Crime and Punishment (Penguin Classics)
Raskolnikov, a destitute and desperate former student, wanders through the slums of St Petersburg and commits a random murder without remorse or regret. He imagines himself to be a great man, a Napoleon: acting for a higher purpose beyond conventional moral law. But as he embarks on a dangerous... show more
Raskolnikov, a destitute and desperate former student, wanders through the slums of St Petersburg and commits a random murder without remorse or regret. He imagines himself to be a great man, a Napoleon: acting for a higher purpose beyond conventional moral law. But as he embarks on a dangerous game of cat and mouse with a suspicious police investigator, Raskolnikov is pursued by the growing voice of his conscience and finds the noose of his own guilt tightening around his neck. Only Sonya, a downtrodden prostitute, can offer the chance of redemption. This vivid translation by David McDuff has been acclaimed as the most accessible version of Dostoyevsky’s great novel, rendering its dialogue with a unique force and naturalism. This edition also includes a new chronology of Dostoyevsky’s life and work. @RobPeterPayPaul It’s hard being a poor student – lots of work, crappy room, and I have the ugliest hat this side of the Urals. It is a bit of a rut being so miserably impoverished. I need something to lighten up my life, something exciting… I’ve got it. Rather than accept financial aid from my friend, I’ll murder an elderly money-lender in cold blood. Why? I’m not telling. However, if you’d like to guess at my psychological and ideological motivations for the next couple of hundred years, be my guest. From Twitterature: The World's Greatest Books in Twenty Tweets or Less
Publish date: January 30th 2003
Publisher: Penguin Classics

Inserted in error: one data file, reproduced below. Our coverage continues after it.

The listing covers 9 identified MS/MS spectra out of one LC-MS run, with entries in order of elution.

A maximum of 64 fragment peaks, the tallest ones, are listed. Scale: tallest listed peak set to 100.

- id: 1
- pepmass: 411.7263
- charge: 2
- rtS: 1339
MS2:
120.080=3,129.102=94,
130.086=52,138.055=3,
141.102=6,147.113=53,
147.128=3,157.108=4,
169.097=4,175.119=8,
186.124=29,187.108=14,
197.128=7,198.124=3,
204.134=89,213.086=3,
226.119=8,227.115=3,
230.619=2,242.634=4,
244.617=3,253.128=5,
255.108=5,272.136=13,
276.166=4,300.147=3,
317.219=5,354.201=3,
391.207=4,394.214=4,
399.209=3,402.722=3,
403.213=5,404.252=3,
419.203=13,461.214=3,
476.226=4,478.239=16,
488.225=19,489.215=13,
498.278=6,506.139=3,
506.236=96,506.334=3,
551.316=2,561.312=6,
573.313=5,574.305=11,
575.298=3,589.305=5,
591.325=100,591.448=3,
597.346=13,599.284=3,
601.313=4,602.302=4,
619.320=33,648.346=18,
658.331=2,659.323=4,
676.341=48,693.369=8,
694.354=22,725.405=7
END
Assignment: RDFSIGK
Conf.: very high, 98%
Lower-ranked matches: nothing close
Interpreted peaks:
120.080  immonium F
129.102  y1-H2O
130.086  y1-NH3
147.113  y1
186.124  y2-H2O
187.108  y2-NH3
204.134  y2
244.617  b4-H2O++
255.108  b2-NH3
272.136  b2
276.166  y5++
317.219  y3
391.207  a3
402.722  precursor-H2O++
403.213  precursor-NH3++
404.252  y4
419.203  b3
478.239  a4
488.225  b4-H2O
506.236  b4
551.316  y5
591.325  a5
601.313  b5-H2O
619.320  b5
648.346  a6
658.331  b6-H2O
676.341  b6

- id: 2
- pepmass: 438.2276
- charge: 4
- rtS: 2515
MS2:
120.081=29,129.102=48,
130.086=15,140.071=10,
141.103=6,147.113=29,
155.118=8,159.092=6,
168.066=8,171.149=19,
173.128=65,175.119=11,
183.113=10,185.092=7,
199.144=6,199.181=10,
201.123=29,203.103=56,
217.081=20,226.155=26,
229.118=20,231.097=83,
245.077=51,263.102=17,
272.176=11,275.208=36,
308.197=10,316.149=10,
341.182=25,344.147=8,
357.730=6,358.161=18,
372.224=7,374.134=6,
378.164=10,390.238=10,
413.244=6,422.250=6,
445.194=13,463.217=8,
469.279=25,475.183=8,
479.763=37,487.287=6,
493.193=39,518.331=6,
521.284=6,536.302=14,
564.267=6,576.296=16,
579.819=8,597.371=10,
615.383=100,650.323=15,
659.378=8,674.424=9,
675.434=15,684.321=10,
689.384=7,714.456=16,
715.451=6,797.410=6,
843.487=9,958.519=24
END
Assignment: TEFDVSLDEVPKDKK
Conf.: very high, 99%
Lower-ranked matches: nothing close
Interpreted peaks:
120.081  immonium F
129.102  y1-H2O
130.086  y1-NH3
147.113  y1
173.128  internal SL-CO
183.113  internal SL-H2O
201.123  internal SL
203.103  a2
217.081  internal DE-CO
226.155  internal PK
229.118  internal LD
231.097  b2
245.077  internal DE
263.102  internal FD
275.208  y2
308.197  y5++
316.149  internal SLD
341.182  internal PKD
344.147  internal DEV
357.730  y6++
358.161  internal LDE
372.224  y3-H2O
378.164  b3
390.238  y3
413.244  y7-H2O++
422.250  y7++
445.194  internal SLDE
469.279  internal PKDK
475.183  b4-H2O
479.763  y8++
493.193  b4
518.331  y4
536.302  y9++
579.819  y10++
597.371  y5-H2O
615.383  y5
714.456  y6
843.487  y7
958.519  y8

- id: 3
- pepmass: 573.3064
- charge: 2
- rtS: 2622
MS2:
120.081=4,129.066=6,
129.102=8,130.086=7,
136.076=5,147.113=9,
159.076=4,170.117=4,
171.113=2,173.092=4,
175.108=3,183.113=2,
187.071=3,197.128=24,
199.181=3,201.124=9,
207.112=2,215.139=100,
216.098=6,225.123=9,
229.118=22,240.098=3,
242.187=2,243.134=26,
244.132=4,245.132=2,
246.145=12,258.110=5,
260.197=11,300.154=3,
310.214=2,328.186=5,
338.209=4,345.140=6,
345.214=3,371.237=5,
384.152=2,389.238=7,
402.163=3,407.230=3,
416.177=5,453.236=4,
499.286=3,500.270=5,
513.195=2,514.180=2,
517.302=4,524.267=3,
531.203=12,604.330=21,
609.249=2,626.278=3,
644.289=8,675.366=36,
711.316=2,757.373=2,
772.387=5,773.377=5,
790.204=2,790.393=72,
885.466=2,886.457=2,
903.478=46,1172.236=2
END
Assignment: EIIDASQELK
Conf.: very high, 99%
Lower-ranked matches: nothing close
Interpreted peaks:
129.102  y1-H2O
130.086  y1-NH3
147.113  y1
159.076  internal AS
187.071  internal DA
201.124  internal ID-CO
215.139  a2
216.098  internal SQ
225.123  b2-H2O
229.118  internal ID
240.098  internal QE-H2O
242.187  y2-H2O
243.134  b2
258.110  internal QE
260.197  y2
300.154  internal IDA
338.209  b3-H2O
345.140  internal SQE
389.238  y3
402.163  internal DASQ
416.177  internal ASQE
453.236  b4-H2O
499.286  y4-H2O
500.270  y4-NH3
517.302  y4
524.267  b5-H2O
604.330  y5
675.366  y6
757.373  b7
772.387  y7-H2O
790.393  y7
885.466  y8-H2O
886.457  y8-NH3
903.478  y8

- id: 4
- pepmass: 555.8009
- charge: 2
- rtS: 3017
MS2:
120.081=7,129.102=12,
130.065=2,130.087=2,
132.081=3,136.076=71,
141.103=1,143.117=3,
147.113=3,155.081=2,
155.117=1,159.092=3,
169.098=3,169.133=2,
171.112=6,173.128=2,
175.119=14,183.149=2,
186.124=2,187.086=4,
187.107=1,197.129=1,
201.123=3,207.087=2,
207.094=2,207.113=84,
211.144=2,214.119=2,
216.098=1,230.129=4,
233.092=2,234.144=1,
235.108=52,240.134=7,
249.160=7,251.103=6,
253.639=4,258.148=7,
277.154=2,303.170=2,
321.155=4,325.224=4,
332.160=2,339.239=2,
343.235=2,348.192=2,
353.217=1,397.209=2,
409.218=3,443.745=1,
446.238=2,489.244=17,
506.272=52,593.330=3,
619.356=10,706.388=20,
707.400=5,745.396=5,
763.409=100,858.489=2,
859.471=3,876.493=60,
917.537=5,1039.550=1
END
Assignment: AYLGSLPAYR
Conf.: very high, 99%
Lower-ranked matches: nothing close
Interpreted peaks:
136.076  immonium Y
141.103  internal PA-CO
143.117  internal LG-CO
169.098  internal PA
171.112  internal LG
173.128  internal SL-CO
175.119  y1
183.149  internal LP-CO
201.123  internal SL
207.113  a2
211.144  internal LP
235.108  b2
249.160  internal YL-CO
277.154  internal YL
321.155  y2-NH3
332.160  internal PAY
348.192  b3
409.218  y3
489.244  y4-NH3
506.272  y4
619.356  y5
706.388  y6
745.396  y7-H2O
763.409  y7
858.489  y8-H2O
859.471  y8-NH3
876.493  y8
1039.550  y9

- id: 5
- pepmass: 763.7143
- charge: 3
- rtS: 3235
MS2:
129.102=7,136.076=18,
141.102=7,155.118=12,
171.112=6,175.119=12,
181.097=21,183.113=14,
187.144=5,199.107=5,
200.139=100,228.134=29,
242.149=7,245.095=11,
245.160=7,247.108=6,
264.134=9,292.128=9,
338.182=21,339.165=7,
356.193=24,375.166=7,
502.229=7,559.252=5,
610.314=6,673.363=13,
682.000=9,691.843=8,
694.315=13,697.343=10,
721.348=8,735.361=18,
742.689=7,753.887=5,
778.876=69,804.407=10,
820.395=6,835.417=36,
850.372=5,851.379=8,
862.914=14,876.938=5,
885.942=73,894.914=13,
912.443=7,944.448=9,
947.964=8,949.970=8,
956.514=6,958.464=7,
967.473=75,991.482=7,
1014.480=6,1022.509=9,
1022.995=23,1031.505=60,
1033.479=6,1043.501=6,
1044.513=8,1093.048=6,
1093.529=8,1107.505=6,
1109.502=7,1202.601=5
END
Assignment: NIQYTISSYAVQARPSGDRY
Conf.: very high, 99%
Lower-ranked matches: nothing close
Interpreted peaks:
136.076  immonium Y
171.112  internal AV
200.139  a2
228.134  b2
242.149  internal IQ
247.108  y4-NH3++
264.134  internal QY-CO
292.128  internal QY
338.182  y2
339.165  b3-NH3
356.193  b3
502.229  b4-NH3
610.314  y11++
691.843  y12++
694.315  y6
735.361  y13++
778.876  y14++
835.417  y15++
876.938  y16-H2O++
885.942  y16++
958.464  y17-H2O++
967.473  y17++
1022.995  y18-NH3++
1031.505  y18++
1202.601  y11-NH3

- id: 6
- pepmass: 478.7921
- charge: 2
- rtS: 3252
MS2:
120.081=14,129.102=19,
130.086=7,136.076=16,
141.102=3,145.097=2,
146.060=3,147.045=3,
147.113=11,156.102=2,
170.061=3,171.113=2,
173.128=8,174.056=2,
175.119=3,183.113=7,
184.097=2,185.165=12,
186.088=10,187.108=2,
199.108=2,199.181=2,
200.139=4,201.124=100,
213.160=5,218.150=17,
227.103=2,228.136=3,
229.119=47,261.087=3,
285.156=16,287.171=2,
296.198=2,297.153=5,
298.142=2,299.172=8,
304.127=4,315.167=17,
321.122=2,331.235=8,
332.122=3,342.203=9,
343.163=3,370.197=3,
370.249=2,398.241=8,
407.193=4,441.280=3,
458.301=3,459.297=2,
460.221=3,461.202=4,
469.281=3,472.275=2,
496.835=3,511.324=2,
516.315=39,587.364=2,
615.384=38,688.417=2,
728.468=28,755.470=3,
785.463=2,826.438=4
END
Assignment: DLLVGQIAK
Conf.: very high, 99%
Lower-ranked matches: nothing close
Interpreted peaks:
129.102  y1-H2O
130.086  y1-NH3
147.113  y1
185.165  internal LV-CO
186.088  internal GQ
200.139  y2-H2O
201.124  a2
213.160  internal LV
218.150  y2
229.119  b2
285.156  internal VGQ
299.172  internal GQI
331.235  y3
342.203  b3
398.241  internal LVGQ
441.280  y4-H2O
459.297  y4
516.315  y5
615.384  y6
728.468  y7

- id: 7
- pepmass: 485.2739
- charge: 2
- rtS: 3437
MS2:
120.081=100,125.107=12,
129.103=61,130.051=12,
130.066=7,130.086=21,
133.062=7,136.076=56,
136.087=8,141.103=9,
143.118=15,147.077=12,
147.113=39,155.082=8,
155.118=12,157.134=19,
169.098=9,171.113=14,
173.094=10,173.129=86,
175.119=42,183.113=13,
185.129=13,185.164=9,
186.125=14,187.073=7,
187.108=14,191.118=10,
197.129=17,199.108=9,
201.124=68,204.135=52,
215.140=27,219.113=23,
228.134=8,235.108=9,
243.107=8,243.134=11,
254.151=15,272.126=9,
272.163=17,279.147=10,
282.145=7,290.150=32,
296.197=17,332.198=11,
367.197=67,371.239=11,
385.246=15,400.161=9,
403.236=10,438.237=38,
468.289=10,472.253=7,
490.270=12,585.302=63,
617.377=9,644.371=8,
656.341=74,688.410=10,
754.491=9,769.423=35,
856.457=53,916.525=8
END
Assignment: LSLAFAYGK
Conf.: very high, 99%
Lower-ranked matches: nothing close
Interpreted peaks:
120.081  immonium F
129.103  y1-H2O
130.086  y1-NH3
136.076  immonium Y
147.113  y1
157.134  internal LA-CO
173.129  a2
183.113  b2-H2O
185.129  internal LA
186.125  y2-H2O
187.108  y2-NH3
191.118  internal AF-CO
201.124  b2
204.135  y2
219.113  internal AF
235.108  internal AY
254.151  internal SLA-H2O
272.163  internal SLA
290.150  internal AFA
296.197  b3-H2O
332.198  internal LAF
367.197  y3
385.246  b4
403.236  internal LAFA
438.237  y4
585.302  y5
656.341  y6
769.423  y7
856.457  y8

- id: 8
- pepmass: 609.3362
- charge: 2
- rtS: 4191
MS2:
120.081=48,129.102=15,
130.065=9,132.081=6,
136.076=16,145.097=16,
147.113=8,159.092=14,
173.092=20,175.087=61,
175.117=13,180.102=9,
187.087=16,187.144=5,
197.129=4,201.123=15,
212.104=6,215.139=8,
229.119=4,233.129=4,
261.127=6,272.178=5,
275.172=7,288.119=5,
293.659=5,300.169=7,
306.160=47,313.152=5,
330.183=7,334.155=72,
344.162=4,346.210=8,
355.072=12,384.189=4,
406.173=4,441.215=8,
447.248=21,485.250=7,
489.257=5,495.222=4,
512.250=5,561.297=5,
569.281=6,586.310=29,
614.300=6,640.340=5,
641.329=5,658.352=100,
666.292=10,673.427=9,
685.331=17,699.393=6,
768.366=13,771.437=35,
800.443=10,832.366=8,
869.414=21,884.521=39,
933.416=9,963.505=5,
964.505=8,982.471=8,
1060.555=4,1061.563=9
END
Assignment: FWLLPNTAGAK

Pages no: 656
Edition language: English
, Russian Literature
Dear readers, I have reread this book quite a few times, but this time I went back because a friend of mine argued that Raskolnikov never experienced remorse for the murder he committed, not even at the very end. And I was under the very strong impression that he did, so I decided to reread the boo...
One of the most influential novels of the nineteenth century, Fyodor Dostoevsky’s Crime and Punishment tells the tragic story of Raskolnikov—a talented former student whose warped philosophical outlook drives him to commit murder. Surprised by his sense of guilt and terrified of the consequences of ...
Good, but long winded like most classic Russian fiction.
Crime and Punishment is a novel of ideas, a philosophical and psychological story. These tend not to be my favorite reads, though I do respond to the psychological (I loved Notes from Underground). Characters can feel like they exist to defend or attack particular philosophies rather than experience...
I give up. I'm a little embarrassed, but I tried.If it weren't for so many other better books calling out to me from my shelf....or if Raskolnikov would get up off the damn sofa....People love this book. I wanted to love it too, but there is something I'm missing. 346 pages and I'm still missing it....